Arranged both haphazardly and in detailed arrangements, Paris- based artist Mademoiselle Maurice adheres thousands of brightly colored origami works to unexpected places, decorating everything from the ceilings of national art museums to the worn sides of ancient buildings. Using paper and thread, she loves to shape these natural materials in a complex manner.
For his latest kinetic installation titled Bits and Pieces, artist Nils Voelker repurposed 108 toy Hoberman spheres which he suspended from microcontrollers inside a space at NOME Gallery in Berlin. Once attached to motors, the spheres are then synchronized to various rhythms and patterns to create moving sequences that mimic living organisms. Watch the video below.
In this new series of outdoor installations artist Briancoshock has turned abandoned manhole covers on the streets of Milan into cramped miniature rooms complete with hanging artwork, kitchen utencils, and tiled walls. Titled Borderlife, the artist says the admittedly humorous pieces are meant to draw attention to a more serious issue in Bucharest, where many hundreds of people now live underground in the sewer system.
Rio de Janeiro native Ernesto Neto’s been exhibiting internationally since the 1990s, and the artist’s latest biomorphic work is tailored to the spaces each piece inhabits. From a distance, these new, vibrant installations appear as though they grew inside these walls organically. But Neto’s work isn’t meant to be enjoyed from afar.
In his current show at Helsinki’s Kiasma, “Boa,” visitors are invited to touch and inhabit his constructions. At close inspection, the meticulous hand-crocheting and knotting of the fabric comes into focus. Scents, such as lavender or clove, are paired with works; makeshift ceilings envelope viewers into becoming components of the work.
Born in 1971, France, Emmanuelle Moureaux is an architect living in Tokyo since 1996. When Emmanuelle first arrived in Tokyo, she became fully fascinated by the colors overflowing on the street. She found that the city’s overwhelming number of store signs, flying electrical cables, and flashes of blue sky framed by various volumes of buildings created three dimensional “layers”.
These experiences of colors and layers are in the inspiration of Moureaux’s latest project, “bunshi” (meaning “ramification”), which means to divide or spread out into branches, resulting in a rainbow-colored suspended forest made on 20,000 pieces of paper shaped like twigs in 100 shades of color.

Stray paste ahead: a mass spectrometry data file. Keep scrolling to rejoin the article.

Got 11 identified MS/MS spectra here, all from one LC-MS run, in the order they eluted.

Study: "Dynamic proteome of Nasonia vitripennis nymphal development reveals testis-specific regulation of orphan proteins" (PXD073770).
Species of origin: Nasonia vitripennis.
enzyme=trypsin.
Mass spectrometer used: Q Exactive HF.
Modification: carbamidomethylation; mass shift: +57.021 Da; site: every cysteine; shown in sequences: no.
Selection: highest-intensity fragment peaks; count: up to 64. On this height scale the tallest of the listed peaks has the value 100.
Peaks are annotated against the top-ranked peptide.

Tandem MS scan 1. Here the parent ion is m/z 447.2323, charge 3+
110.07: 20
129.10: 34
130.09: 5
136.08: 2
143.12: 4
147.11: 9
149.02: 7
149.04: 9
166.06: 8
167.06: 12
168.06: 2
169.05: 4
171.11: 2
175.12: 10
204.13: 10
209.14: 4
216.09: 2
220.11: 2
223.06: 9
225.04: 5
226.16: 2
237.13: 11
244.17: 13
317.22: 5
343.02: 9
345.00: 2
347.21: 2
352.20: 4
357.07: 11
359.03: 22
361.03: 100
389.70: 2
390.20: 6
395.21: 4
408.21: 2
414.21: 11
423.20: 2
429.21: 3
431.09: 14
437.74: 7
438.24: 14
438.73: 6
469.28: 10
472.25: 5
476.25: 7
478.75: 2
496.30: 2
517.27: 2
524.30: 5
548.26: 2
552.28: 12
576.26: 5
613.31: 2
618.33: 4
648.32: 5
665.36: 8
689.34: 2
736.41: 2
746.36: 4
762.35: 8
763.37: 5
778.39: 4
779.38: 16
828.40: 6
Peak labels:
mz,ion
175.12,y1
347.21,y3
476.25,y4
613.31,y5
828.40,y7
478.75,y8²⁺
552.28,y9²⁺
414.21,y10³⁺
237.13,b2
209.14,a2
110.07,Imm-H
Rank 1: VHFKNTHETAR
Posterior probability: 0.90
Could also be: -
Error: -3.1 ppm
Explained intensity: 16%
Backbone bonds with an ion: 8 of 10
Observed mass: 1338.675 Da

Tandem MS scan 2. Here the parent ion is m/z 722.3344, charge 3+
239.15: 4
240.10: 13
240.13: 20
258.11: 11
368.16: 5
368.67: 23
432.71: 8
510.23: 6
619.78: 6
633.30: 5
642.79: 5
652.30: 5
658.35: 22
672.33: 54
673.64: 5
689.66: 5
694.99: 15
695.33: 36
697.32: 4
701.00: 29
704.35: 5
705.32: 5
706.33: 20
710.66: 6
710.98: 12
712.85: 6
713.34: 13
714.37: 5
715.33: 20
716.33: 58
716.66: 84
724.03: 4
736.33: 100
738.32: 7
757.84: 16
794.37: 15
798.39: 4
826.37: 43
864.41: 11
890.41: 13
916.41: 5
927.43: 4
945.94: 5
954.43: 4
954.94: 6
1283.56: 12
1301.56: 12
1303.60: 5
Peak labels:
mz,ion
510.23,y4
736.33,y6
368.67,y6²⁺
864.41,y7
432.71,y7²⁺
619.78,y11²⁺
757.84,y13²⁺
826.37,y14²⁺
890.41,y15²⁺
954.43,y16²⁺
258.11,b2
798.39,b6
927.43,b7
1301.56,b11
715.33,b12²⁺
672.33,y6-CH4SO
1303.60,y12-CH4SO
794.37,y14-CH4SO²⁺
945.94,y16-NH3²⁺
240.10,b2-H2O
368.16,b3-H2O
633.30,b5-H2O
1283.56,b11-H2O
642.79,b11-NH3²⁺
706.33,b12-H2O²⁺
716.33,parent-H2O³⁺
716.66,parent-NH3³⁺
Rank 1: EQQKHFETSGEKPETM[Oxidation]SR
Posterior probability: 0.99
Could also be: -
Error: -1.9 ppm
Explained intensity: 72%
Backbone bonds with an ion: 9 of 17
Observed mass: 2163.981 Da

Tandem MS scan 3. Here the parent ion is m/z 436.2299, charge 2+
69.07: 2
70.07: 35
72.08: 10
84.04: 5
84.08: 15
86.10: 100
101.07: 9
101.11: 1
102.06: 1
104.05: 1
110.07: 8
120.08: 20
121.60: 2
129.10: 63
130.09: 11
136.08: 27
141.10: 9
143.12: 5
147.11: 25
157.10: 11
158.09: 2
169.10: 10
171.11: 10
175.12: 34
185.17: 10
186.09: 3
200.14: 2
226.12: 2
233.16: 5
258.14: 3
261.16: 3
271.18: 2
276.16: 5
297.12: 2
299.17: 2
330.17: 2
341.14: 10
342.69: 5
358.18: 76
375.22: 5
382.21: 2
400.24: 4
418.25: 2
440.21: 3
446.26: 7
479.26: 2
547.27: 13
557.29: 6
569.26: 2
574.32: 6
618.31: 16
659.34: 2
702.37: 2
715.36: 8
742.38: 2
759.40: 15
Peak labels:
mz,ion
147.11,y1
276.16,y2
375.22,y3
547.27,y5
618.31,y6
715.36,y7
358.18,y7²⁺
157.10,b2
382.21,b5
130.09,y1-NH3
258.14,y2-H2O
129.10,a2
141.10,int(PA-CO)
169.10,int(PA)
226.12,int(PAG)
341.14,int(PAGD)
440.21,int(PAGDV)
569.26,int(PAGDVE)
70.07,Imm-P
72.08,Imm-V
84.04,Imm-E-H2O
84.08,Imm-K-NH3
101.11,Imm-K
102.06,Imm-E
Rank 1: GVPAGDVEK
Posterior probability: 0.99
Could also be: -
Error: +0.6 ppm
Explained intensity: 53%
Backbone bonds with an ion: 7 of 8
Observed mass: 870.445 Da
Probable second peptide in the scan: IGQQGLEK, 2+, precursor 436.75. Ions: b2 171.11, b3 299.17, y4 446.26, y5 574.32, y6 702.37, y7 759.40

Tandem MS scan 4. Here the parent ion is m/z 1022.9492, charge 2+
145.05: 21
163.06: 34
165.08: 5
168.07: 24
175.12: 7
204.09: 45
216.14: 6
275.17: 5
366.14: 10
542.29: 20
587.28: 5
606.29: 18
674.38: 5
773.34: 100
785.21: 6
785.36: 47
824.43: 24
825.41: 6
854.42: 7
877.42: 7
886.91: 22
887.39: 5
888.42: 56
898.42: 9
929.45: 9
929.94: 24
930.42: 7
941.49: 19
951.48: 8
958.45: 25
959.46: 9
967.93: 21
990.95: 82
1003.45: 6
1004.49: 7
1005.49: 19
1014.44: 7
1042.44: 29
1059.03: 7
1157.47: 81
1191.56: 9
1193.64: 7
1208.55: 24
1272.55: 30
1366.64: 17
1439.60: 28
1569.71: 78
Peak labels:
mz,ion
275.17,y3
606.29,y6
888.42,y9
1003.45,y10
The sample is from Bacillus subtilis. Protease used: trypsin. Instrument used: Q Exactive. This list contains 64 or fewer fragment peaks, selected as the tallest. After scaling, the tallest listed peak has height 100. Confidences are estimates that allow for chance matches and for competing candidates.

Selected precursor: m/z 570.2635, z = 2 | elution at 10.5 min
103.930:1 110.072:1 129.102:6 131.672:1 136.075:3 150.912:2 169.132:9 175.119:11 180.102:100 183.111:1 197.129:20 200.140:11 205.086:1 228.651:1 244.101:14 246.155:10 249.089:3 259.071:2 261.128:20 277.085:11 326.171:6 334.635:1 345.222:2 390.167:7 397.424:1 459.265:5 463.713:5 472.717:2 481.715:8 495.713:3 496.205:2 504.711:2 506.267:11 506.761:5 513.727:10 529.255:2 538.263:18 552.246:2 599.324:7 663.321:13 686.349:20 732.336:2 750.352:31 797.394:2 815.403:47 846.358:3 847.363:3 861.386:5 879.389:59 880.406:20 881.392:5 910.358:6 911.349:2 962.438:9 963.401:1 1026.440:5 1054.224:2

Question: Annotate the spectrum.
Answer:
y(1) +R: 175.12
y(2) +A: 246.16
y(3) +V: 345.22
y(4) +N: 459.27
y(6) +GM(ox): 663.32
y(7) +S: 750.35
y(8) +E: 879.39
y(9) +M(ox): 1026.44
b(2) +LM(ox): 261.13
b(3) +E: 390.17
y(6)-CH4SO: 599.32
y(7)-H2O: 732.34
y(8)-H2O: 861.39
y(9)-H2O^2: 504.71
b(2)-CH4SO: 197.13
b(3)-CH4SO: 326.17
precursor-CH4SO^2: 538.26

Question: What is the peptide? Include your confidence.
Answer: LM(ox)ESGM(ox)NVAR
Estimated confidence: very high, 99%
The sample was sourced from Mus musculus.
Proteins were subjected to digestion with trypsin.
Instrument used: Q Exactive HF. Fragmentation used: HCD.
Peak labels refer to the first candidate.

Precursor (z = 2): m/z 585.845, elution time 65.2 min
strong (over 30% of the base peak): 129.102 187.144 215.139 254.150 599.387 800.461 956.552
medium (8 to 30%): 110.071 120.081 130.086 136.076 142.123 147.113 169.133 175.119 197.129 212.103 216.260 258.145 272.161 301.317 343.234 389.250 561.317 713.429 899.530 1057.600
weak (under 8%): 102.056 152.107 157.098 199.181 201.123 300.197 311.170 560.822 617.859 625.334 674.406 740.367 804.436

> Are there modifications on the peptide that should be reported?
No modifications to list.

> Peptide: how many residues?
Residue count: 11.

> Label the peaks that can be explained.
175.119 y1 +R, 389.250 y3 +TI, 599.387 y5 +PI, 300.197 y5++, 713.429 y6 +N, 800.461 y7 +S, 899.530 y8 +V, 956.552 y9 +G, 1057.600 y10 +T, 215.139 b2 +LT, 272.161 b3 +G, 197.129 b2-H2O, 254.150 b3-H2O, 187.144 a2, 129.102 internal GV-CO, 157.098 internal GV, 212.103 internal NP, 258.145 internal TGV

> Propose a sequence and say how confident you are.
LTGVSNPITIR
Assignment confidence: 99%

James Nizam produces subtle, geometric light installations with programmable lighting elements and mirrors, the resulting pieces looking like snapshots of a strictly choreographed laser light show.
Nizam has added color and moved his light sculptures outdoors, casting a blue triangle of light against a city at night in Visible Horizon and forming a blue and pink 16-sided form in Octagram. No matter the location, Nizam’s pieces give a visually physical presence to the immateriality of light, building forms from literal smoke and mirrors.
Constructed at a former soy sauce factory for this year’s Setouchi Triennale art festival, Oscar Oiwa’s “Oiwa Island 2” is an immersive 360 degree drawing set inside a 40-foot inflatable dome. The trippy black and white landscape features a cabin on the shores of a beach and gradually becomes more abstract the further out it moves from the cabin door.
Diana Al-Hadid, Brooklyn-based, Syrian-born artist’s work can be difficult to describe, monumental and ethereal mixed media works with a myriad of references throughout art history. Her captivating installations, sculptures and paintings feature elements of figures from the Renaissance and classical imagery, forms that appear to be disintegrating into a “dripping” tower.
Where architecture has an almost spiritual presence in the classical paintings that she admires, her sculptures must obey the law of physics. It is a challenge that she rebels against in her suspended installations.
Stockholm-based creative Nina Lindgren‘s project “Floating City” features a multitude of tiny houses built out of recycled cardboard and joined together to form a large-scale sculpture, suspended from the ceiling.
Entertainment company Ice Castles builds massive, one of a kind sculptures across North America, each outfitted with epic lighting and sound to make people feel like they’re traversing a magical world.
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